Attendance is vital to academic success, but many children in Michigan are not making it to school. Based on recent estimates, Michigan has the sixth highest statewide chronic absenteeism rate in the country. Close to 1 out of every 6 children enrolled in the state’s public and charter schools were chronically absent in school year 2016-17, missing 10% or more of school days. This is cause for alarm for Michigan policymakers, educators, and families. Chronically absent students are less likely to meet grade level proficiency standards and are more likely to dropout of school than their peers, with impacts seen as early as preschool. These effects can be lasting. Among third grade students, those who were not chronically absent in kindergarten and first grade were three-and-a-half times more likely to read on grade level than their peers who were chronically absent both years (64% vs. 17% respectively). The passage of Michigan’s third-grade reading law, which mandates retention of students who are a grade or more behind in reading, makes these statistics even more pressing. If Michigan is to achieve its goal of becoming a top ten education state in the next decade, addressing its high rates of chronic absenteeism will be critical.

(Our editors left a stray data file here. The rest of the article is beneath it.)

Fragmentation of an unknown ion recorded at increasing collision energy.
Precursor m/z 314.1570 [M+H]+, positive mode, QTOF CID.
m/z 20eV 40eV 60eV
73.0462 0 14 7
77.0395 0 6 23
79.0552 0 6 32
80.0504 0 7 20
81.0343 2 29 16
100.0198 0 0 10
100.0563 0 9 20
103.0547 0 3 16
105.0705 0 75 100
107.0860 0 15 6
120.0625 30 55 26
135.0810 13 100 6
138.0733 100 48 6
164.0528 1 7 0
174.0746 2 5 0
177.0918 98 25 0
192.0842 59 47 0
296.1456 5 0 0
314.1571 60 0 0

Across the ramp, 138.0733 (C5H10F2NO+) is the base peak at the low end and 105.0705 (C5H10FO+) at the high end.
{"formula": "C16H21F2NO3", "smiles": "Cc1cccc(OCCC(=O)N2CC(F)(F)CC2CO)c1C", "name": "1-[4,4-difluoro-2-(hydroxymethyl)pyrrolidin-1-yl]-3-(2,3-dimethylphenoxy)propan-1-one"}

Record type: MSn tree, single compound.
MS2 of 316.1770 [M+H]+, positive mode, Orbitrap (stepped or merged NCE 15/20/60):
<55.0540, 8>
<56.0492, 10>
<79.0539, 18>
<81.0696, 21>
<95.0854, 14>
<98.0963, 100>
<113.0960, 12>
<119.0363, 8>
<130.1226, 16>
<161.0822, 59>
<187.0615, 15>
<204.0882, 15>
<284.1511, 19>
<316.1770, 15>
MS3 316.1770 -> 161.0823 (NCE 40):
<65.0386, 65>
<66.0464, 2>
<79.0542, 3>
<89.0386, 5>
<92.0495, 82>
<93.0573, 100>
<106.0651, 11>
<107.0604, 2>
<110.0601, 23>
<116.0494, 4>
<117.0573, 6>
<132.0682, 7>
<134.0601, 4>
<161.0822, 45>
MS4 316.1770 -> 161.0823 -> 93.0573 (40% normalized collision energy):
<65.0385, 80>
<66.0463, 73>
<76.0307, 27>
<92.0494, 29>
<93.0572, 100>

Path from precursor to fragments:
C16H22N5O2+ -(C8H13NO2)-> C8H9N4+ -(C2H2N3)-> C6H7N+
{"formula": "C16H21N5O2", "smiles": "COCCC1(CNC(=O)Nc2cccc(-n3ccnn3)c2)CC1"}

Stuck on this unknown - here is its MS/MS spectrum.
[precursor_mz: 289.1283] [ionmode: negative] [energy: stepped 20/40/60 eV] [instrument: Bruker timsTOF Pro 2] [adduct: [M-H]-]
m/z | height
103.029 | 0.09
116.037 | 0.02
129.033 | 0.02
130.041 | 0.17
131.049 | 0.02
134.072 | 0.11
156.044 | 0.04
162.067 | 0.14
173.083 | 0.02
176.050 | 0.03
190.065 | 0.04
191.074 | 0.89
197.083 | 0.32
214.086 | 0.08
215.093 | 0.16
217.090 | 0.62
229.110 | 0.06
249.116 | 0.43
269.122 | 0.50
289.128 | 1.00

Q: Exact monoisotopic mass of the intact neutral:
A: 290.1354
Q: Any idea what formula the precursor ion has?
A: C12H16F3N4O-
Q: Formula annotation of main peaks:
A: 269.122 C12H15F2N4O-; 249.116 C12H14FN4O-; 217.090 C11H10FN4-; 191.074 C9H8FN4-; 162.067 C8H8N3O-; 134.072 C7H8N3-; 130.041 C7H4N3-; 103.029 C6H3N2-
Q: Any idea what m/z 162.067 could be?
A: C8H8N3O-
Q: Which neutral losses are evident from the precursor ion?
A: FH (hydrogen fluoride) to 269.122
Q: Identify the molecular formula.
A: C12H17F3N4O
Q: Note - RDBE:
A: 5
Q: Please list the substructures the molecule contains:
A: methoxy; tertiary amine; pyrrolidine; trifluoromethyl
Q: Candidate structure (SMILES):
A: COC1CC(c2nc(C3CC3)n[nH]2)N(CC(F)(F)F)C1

Efforts to reduce school absences can be strengthened by understanding the characteristics of students most at risk. Race, income and disability status are all associated with elevated rates of chronic absenteeism, but one group stands out in particular: homeless students. Data shows homelessness is a statewide issue affecting rural, suburban and urban communities alike, which indicates the need for a greater focus on the educational impact of housing instability in Michigan. This brief uses data from the Center for Educational Performance and Information (CEPI) to explore chronic absenteeism and makes policy recommendations to ensure all of the state’s children make it to school.
See policy recommendations in the full policy brief: Missing School, Missing a Home